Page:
By Lillian Radulova
With summer on its way and memories of the QLD floods and cyclone Yasi still at the forefront of every Australians mind, the ABM and a key aged care consumer organisation are warning aged care providers to revamp their emergency response measures ASAP.
The Australian Bureau of Meteorology recently told the QLD cabinet that the sunshine state alone is likely to experience above average rainfall, high bushfire danger and at least four cyclones this year.
CEO of National Seniors Australia, Michael O’Neill, said that the evacuations following the disasters in QLD and VIC this year were ‘a good wake up call’ for the entire community when it comes to dealing with more vulnerable members like the elderly.
“I think were past having one-off events, whether it’s a cyclone or flood,” Mr O’Neill said.
“It needs to be about being properly prepared for an event of this kind in the same way that aged care is prepared for an outbreak of disease… it needs to be similarly regularly reviewed to make sure it’s capable of dealing with the challenges, and that any lessons that can be learnt from previous events are certainly responded to.”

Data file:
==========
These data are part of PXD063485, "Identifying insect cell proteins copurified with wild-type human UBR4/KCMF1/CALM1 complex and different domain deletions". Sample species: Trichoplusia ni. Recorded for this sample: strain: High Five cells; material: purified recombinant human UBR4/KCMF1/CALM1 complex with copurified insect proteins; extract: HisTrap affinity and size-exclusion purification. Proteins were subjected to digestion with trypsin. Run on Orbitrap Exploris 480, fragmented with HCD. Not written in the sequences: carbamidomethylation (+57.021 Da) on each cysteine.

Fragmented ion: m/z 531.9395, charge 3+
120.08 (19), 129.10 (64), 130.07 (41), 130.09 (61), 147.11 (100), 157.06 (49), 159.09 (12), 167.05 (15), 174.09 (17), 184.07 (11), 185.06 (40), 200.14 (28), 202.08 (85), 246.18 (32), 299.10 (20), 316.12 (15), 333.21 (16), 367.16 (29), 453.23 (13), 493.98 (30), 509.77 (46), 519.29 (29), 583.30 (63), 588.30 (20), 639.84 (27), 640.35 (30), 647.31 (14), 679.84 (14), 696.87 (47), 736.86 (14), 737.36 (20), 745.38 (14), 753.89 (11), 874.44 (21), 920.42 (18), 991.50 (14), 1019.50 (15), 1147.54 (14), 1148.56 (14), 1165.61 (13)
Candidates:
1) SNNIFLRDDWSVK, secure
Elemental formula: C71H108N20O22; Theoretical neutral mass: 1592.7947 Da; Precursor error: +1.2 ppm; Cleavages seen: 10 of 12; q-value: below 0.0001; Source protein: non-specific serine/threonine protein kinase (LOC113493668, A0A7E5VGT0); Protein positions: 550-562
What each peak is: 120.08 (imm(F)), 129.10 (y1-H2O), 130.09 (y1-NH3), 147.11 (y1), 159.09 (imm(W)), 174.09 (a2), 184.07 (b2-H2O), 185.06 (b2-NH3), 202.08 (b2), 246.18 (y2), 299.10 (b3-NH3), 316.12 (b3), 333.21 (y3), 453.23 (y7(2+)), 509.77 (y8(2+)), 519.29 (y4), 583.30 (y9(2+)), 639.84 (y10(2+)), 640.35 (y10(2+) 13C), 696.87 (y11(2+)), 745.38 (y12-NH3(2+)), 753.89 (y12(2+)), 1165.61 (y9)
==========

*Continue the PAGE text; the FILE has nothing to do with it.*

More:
Mr O’Neill identified adequate staff training in evacuations as the most important thing requiring attention, as well as transport issues, ensuring adequate water sewage supplies, emergency accommodation and beds, medical support and basic sustenance provisions which are suitable for older Australians.
Aged and community care provider, Blue Care, which was significantly impacted by the Queensland floods, is actively preparing for future disasters.
“After the flooding disasters which gripped Queensland earlier this year, feedback was collected from all staff involved and the information was used to adapt contingency plans for future events,” executive director of Blue Care, Robyn Batten, said.
“Every emergency contingency plan is tailored to each residential aged care home or community centre to ensure it covers local issues, geography and access to emergency services.
Mr O’Neill credits aged care facilities for their response in the disasters, but said more attention must be equally given to residents who receive community care.
“For those providing support for people in their own home, they should also recognise those challenges… they need to have a think about what their emergency plans are, as well as other emergency services.” Mr O’Neill said.